That brings us to Mrs. Bennet, who lives in the pages of Pride & Prejudice,the last novel written before Austen was twenty-five.  Mrs. Bennet isa mother who makes sensitive daughters blush with embarrassment.  She is loud and opinionated and seems all too worried about getting them married.

Mrs. Bennet may be vulgar, but she recognizes a reality that her daughters do not.  Their inheritancesaresmall, and so after the death of their father – whose estate is entailed on a distant cousin – theycould be turned out to starve in the hedgerows.  Theprospect of want always haunts Mrs. Bennet’s mind and may be the reason for her many attacks of nerves.  A neighboring young lady, Charlotte Lucas, reaches a similar conclusion:

Without thinking highly either of men or of matrimony, marriage had always been her object; it was the only honourable provision for well-educated young women of small fortune, and however uncertain of giving happiness, must be their pleasantest preservative from want.  (Pride & Prejudice, chapter 22)

Mrs. Bennet always has her daughters’ best interest at heart and loves them dearly, although not always wisely.  Her husband maintains that their three youngest daughters are three of the silliest girls in the county; Mrs. Bennet will not see it.  Although the heroine, Lizzie, is her least favorite, Mrs. Bennetdislikes Mr. Darcy, because he once slighted that daughter.

As Pride & Prejudice’s readers know, the youngest Miss Bennet, a sixteen-year-old girl named Lydia, runs off with a dashing soldier, Mr. Wickham. After all is covered up – Mr. Wickham has been bribed to take Lydia as his wife– Mrs. Bennet is ecstatic at finally marrying off a daughter and tells absolutely everyone how happy she is, while Elizabeth is mortified because her mother does not feel the moral weight of the situation.  It turns out thatMrs. Bennet’s attitude is somewhat justified; the circumstances of their life before marriage probably make little difference once theWickhams have tied the knot.  Besides,premarital sex is something that would bother few people today, which makes mewonder if Mrs. Bennet was secretly ahead of her time.  At any rate, Mrs. Bennet’s approach is one that hopes the best for Lydia and clearly shows her affection for one of her daughters.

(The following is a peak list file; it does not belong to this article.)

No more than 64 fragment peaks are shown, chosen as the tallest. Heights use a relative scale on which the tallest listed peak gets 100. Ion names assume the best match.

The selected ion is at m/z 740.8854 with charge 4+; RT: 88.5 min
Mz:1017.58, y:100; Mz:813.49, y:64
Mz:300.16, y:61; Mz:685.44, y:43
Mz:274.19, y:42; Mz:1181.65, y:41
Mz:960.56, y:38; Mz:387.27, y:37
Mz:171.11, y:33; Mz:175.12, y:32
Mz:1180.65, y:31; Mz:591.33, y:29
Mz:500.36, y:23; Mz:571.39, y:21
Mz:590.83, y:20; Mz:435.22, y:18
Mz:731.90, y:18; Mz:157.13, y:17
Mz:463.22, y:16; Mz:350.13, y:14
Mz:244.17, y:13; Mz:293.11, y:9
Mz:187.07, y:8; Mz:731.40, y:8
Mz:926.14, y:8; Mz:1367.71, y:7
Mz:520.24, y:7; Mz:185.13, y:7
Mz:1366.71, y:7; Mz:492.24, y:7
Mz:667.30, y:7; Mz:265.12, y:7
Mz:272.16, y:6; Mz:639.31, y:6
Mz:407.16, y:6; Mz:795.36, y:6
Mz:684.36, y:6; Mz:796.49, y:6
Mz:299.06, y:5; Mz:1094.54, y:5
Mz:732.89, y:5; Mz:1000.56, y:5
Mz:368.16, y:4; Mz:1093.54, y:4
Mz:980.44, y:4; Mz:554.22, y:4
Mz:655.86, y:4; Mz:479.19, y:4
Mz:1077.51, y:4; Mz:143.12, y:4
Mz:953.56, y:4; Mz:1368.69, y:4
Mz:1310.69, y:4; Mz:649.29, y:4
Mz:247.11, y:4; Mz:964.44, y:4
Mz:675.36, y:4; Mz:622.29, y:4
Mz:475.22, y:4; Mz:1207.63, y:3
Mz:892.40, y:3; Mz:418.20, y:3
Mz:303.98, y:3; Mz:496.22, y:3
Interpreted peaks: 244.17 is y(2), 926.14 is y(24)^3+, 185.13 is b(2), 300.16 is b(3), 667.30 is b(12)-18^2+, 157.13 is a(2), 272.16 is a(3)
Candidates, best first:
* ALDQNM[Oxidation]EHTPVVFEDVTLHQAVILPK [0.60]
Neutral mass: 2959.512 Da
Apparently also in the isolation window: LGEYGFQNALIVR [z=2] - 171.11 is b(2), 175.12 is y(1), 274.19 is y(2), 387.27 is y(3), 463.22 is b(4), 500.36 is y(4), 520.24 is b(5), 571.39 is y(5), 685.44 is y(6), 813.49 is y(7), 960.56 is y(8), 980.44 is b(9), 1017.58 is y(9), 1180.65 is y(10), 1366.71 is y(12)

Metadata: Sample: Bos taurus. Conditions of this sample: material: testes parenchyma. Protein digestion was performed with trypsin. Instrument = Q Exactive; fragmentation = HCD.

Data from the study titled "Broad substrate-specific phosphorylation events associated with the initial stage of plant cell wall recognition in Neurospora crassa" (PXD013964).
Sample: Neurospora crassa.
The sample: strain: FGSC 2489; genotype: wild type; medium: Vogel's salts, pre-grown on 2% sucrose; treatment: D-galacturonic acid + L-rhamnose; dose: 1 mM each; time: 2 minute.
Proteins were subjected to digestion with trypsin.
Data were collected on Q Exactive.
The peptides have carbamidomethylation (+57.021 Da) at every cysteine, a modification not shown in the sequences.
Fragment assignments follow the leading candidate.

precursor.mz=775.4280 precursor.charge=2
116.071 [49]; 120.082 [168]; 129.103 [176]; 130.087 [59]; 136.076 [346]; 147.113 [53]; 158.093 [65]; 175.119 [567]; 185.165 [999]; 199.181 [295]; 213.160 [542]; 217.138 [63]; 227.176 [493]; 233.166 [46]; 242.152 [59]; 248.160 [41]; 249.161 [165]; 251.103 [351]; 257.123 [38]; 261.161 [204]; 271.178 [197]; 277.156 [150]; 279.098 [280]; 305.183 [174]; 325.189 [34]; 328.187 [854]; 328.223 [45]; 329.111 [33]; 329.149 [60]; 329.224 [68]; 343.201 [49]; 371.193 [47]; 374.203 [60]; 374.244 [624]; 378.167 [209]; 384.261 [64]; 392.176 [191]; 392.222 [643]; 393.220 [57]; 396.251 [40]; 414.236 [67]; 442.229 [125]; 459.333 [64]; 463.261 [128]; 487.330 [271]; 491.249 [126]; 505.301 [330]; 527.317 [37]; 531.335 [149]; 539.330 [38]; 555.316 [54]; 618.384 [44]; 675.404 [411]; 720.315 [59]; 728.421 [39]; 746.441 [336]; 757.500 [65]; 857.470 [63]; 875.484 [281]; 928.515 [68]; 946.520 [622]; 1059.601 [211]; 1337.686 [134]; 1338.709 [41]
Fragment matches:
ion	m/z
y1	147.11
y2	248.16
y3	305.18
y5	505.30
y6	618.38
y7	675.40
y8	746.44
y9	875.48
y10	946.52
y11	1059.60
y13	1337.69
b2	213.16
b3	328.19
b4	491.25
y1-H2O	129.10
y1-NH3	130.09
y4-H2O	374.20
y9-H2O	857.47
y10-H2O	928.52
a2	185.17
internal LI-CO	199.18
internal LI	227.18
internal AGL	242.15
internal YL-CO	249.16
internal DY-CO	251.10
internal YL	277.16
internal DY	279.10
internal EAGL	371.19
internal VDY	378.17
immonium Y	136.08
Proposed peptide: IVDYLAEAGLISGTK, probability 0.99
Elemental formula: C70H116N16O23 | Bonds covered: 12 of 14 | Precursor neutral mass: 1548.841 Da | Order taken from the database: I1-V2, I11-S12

In a later chapter, Mrs. Bennet outmaneuvers her daughter Elizabeth in order to give Mr. Bingley the opportunity to ask for the hand of Jane Bennet, the oldest sister.  Elizabeth and Jane recoil at their mother’s behavior, but in truth Mr. Bingley needed time and space in which to propose.

Mrs. Bennet may be annoying and vulgar but she loves her daughters and is in many ways very practical.  When she learns that Elizabeth has accepted Mr. Darcy, her reaction is delightful.She is totally willing to make amends: “Oh, my dear Lizzy! prayapologise for my having disliked him so much before. I hope he will overlook it.”And then she moves on to doing what she can to make Darcy feel welcome by feeding him. “But my dearest love, tell me what dish Mr. Darcy is particularly fond of, that I may have it tomorrow.”

I don’t know if I would want Mrs. Bennet as my own mother, but the older I get, the more tolerant I become of her – the more I actually love her.

Mansfield Parkwas the first of Austen’s novels from her later period, and the last one in which the heroine, in this case Fanny Price, has a mother living.  For the first two volumes of the novel, Fanny is separated from her mother, having been taken by her rich aunt and uncle to live with them.  Her two aunts in the area could supply maternal affection, but they do not.  Lady Bertram is beautiful but indolent, spending nearly all the time on her sofa. Although she means Fanny no harm, she cannot make up for the active nastiness of her sister, Mrs. Norris, who lives close by and spends nearly all the time at the great estate.